• As is typical, pasture conditions are generally expected to improve in the spring with the onset of first rainy season, and are expected to be near average, though localized anomalies are likely. Improved pasture conditions will likely encourage livestock breeders to fatten livestock in preparation to sell at higher prices during Ramadan, and this is expected to provide better food from own production. Income from livestock sales will likely be near average levels and will likely increase as is typical during Ramadan and Eid Al-Fitr (February to May) and Eid Al-Adha (June to September) due to seasonally high demand and prices. In lowland areas, lack of pasture availability and high fodder prices from May to July will likely drive poor pastoralist households to sell their livestock at lower prices to cover production costs.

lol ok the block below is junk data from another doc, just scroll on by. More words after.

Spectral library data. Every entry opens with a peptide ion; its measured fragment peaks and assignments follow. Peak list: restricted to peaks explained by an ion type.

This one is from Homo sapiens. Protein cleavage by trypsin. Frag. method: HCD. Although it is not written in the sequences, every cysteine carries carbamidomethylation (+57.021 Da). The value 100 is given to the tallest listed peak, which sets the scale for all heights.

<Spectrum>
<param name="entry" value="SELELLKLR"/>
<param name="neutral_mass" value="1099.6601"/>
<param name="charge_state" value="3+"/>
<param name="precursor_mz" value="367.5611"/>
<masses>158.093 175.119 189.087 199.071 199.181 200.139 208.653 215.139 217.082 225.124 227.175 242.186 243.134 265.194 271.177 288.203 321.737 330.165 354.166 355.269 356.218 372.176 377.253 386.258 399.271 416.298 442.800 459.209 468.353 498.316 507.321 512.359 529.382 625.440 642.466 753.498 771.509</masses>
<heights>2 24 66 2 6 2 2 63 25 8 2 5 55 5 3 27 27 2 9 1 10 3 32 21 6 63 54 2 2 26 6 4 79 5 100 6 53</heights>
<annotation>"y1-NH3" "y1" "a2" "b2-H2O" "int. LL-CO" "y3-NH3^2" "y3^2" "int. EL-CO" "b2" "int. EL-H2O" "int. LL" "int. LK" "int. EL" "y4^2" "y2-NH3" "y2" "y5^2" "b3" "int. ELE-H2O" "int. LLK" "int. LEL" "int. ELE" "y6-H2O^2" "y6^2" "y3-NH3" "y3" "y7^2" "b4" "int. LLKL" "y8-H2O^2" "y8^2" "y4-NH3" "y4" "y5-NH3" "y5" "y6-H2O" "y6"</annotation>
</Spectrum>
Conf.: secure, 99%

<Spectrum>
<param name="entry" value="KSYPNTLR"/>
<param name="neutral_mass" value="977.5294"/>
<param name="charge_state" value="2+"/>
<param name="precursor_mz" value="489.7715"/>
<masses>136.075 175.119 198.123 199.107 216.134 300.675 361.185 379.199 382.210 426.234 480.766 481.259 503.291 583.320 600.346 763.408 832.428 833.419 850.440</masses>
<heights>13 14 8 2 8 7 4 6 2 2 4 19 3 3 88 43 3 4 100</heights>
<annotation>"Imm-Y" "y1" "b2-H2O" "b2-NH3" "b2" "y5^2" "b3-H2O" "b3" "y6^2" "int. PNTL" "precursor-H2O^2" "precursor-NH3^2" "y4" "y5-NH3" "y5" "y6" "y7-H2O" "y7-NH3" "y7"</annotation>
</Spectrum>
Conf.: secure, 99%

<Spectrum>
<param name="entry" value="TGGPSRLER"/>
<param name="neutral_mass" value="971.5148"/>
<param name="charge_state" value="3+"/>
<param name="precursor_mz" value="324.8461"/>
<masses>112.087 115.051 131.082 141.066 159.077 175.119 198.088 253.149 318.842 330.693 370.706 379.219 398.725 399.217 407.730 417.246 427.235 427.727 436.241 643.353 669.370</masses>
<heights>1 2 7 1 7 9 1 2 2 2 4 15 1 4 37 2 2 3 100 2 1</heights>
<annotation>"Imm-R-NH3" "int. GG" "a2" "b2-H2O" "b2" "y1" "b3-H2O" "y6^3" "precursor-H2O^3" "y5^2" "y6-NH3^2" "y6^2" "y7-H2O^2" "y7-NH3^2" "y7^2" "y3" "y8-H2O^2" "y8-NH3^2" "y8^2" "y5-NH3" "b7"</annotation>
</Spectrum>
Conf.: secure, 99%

• Harvesting of qat is expected year-round in higher elevation areas. Qat production is expected to be near average given prioritization of this cash crop. Real income from qat sales is expected to be near average.
  • Given the reported leak from the Safer FSO vessel—which carries more than 1.1 million barrels of oil—in December 2021, continued leakage is expected to cause additional damage to the environment and fishing livelihoods. (See “events that might change the outlook” table for discussion of impacts of an explosion.)
  • Income from fishing will likely remain similar to last year but below pre-conflict levels due mainly to limited access to fishing grounds and rising costs of inputs, including fuel. Income from fishing will likely be at seasonally low levels during the local monsoon seasons (through March along the Red Sea coast, and May to September along the Gulf of Aden coast and Socotra).